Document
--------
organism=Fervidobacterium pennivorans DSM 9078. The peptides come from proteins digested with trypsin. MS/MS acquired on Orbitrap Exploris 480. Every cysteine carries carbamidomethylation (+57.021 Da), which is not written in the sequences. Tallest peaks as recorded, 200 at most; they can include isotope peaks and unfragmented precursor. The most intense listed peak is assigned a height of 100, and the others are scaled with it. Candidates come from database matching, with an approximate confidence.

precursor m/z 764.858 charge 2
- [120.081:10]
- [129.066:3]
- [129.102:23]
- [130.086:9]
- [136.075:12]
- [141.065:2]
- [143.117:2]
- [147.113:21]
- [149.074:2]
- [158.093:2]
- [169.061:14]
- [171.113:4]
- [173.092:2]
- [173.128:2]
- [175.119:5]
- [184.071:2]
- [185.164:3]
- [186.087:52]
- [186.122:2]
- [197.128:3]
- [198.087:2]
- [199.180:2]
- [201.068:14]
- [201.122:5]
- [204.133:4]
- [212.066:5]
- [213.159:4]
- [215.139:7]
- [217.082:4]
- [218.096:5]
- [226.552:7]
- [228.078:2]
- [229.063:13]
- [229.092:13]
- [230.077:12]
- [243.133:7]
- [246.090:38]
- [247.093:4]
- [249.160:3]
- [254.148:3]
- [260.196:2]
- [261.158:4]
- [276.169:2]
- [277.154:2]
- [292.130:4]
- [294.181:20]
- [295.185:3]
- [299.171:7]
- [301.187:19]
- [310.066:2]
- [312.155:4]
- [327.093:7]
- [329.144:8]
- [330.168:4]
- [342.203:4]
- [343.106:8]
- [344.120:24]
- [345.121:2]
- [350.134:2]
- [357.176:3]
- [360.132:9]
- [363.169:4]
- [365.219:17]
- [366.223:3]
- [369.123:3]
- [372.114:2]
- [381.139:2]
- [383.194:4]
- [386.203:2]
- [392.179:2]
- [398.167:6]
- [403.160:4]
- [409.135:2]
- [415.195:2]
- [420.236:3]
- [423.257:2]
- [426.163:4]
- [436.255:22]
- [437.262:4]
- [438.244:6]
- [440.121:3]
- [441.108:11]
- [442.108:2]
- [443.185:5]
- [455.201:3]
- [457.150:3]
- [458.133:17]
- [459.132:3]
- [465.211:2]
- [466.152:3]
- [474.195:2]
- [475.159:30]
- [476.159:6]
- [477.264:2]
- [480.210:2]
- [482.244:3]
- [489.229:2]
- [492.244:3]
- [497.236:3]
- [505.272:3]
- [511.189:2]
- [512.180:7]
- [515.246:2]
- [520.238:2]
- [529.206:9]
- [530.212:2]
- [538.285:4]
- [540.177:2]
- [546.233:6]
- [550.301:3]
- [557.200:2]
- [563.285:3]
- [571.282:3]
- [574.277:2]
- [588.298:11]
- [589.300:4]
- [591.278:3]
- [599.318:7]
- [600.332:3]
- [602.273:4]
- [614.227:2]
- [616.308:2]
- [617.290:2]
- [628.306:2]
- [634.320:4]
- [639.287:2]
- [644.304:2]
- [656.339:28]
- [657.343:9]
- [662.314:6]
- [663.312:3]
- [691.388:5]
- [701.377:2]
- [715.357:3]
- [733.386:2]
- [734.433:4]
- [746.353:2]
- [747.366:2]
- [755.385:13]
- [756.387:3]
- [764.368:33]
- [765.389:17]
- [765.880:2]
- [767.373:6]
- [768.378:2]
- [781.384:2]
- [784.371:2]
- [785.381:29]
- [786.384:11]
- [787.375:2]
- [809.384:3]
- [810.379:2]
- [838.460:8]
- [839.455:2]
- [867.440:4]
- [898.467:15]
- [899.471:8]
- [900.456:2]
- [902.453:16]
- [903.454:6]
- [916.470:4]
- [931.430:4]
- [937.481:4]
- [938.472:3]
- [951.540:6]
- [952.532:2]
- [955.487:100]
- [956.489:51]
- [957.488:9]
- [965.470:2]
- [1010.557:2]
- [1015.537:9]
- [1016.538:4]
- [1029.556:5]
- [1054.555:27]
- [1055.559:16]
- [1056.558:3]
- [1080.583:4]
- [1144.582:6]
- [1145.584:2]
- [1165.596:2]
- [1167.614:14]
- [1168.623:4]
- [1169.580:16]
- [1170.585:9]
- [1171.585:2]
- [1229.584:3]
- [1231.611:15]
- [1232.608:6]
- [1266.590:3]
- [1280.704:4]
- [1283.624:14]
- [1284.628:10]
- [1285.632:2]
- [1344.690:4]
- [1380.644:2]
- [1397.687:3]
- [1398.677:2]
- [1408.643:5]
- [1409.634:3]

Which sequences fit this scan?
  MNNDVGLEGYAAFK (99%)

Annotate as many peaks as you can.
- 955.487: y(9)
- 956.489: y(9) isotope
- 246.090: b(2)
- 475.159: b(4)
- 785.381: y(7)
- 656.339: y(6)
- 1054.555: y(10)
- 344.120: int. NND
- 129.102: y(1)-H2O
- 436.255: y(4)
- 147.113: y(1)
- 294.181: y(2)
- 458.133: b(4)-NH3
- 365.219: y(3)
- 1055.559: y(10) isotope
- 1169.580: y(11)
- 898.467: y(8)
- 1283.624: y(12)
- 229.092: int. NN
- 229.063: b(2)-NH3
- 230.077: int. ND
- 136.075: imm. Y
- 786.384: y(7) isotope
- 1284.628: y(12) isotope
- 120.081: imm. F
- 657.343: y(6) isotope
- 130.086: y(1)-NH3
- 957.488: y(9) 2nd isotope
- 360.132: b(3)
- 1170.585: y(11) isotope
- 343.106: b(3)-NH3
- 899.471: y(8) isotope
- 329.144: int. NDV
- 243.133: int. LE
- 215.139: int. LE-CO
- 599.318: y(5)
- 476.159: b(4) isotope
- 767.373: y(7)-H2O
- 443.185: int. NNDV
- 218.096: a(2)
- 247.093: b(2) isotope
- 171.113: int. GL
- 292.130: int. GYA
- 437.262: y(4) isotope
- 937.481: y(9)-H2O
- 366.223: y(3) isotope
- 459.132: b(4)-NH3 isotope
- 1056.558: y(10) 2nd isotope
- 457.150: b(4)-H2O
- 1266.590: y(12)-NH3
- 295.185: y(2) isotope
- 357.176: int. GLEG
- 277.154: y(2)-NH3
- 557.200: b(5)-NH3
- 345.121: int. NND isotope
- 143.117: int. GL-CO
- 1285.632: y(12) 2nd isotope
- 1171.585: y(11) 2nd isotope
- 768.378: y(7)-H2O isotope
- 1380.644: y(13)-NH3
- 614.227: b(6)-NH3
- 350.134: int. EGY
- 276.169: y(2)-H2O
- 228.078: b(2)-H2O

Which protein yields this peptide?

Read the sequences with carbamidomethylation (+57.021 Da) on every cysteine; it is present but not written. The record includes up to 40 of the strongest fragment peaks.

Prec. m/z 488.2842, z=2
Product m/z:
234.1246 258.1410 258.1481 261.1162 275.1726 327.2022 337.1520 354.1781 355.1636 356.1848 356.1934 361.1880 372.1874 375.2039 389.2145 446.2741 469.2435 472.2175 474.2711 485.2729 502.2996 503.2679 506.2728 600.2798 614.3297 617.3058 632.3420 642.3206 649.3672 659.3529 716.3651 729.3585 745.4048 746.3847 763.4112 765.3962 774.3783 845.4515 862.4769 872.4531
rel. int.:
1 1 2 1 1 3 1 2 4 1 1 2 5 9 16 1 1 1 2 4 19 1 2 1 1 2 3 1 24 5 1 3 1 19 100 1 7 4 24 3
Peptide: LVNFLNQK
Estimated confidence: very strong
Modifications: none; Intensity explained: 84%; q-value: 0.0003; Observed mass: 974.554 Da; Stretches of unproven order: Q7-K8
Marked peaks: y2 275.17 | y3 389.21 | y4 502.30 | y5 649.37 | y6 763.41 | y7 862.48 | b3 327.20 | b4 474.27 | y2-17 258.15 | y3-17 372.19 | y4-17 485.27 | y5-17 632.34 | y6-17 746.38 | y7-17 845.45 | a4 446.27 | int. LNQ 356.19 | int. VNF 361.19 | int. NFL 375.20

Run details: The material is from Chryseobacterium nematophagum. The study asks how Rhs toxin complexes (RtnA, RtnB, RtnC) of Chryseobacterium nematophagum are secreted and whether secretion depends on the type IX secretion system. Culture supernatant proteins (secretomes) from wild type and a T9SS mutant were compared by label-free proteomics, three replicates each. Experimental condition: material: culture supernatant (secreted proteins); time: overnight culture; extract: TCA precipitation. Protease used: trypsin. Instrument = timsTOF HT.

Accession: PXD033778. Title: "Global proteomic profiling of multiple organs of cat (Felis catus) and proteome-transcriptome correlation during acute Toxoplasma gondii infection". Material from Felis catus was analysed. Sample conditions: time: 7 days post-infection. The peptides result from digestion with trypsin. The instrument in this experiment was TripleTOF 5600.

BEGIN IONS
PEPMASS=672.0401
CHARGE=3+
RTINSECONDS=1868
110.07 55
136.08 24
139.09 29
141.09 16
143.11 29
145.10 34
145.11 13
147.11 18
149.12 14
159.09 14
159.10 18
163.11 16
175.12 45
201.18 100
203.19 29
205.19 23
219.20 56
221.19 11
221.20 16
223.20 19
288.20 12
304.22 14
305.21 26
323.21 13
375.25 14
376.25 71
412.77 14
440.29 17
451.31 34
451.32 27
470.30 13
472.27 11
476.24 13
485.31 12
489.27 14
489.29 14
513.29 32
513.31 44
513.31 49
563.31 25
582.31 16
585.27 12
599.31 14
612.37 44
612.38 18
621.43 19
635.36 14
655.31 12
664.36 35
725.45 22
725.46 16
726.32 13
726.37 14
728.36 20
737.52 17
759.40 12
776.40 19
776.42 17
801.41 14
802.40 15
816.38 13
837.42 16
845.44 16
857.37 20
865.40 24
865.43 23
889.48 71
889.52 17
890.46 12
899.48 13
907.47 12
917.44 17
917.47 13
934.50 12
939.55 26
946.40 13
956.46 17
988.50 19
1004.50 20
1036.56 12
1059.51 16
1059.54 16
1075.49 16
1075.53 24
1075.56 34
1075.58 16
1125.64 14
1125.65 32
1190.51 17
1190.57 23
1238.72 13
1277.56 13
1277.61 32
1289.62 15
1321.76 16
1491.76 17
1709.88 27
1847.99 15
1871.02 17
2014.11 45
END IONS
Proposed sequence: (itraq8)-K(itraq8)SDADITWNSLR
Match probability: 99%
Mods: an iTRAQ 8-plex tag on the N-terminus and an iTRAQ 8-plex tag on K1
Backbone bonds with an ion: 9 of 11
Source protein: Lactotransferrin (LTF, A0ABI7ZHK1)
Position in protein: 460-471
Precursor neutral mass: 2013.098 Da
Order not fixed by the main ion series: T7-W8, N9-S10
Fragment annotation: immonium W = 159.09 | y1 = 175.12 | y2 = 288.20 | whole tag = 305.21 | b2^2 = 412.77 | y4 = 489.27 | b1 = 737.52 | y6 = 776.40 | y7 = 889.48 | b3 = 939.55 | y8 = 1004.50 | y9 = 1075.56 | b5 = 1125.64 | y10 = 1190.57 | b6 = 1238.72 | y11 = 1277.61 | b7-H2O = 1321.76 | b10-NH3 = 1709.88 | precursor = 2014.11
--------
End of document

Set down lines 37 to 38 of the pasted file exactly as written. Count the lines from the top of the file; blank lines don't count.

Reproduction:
- [230.077:12]
- [243.133:7]